Let's say I've a page which is already indexed in Google Search. If I make a change to the content of that page, how would Google bot notice and updated it in the Search?

  • Does he compare the indexed and the updated versions and see a change?
  • Does he rely on the modification timestamp which is displayed in the page or in the sitemap file?
  • Something else?
  • 2
    Google used to use the HEAD request to check to see if a page has changed. However, that was when network bandwidth was more expensive. Today, Google simply requests the page and updates the cache. If the page has changed or not updates metrics that allows Google to better understand how often it should request any particular page and set a schedule for that page. This would be the page refresh rate. The more Google sees a page change, the shorter the refresh rate becomes or vice versa.
    – closetnoc
    Commented Aug 9, 2017 at 5:25
  • Googlebot recrawls every page on the internet periodically whether or not it has changed. It is unclear whether Googlebot stores old versions of pages or not. It really doesn't even need to know if it changed. It can just make sure that search index always contains the latest version that it crawled. Commented Aug 9, 2017 at 9:08

2 Answers 2


Google uses an algorithm to index your page at calculated intervals. The more frequent your updates are - more often the bot will index your page.

  • The bot only needs to compare the html which is on average around 10kb. To do proper comparison the bot is quite likely to hash the content, so if you got extra space it will be accounted for.

  • I've never used any types of timestamps for the bot to recognise changes

  • You can manually request for re-index using Google Search Console which takes about a minute to take effect. (You will need to add the domain to your google account to manage it with google tools, just like Analytics)

Even if your site is not often busy with changes or stale all together, the bots will index it at least 3 times a week. Search Console also displays when google indexes your site. I got a year old site which is indexed few times a ~3 times a week, because it's not very resource intensive task for google.

  • I have seen many pages that Google doesn't index once in a week. please need to clear idea about it. Commented Aug 9, 2017 at 13:48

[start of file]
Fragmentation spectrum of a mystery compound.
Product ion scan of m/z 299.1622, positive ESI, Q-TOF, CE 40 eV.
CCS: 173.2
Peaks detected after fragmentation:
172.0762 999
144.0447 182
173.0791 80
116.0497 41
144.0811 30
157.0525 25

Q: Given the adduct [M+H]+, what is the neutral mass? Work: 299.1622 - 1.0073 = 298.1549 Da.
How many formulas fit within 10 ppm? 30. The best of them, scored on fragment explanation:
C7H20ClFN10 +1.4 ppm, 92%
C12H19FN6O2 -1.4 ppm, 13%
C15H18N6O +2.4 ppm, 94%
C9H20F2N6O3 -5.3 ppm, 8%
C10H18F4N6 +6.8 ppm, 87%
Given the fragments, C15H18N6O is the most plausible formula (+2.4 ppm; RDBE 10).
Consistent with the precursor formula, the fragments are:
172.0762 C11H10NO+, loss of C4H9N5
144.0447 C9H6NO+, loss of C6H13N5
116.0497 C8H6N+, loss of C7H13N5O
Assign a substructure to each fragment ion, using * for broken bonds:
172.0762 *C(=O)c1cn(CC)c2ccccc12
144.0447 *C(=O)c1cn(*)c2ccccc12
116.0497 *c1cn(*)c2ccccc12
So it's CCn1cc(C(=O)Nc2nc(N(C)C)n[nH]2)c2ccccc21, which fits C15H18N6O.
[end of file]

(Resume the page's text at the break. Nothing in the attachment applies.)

• Google will crawl a page once a week once it gets enough PageRank. It would probably take PR 4 or 5 to get to once a week. Pages with less PageRank get crawled less often. For little to no PageRank it may be months between crawls. It may also depend on how many pages there are on your site and how frequently you update them. Google may crawl small sites more often and it may crawl frequently updated content more often. Commented Aug 9, 2017 at 15:37
  • @StephenOstermiller Pagerank has nothing to do with how often a page is updated. Google uses something like a TTL (time to live) metric that is adjusted slowly over time either up or down as it discovers a page being updated or not. I had pages with absolutely no rank updated in the SERPs within 20 minutes routinely because the website was updated often and mildly active in the search results. All of this happened within about a month or so of being launched.
    – closetnoc
    Commented Aug 9, 2017 at 15:57
  • @closetnoc Googlebot certainly uses PageRank to determine how often to crawl pages. So much so that you can use the number of times a page has been crawled in a time period as a very accurate proxy measure for PageRank. When I was working with a PR9 home page, it got crawled every hour (even though it changed weekly). The complete back water pages got crawled every couple months. Lots of pages in between that got crawled at different frequencies that correlated perfectly with their toolbar PageRank. Google has taken away toolbar PageRank, but they still use the metric internally. Commented Aug 9, 2017 at 16:01
  • Googlebot also has some other modes of crawling. It has a mode for new URL discovery where it will crawl up to thousands of new URLs even if none of them have PageRank. It also has a mode where it checks URLs that have been redirecting for years. I've seen it crawl thousands of redirecting URLs with no PageRank (and no inbound links) from our site. When it does that it crawls them in order of length: shorter URLs first. Commented Aug 9, 2017 at 16:03

Update your website to google search console. Add your sitemap to google search console and put google analytics code to your web page could easy to understand. if you want to update your content update through google search console and this could be easy to find by google that content updating has been done.

  • How does this answer the question?
    – closetnoc
    Commented Aug 9, 2017 at 15:47
  • Alerting Google to changed content through search console is no very practical. You have to "fetch as Google" one page at a time. Google has other much better ways of figuring out when content changes on pages. Commented Aug 9, 2017 at 16:15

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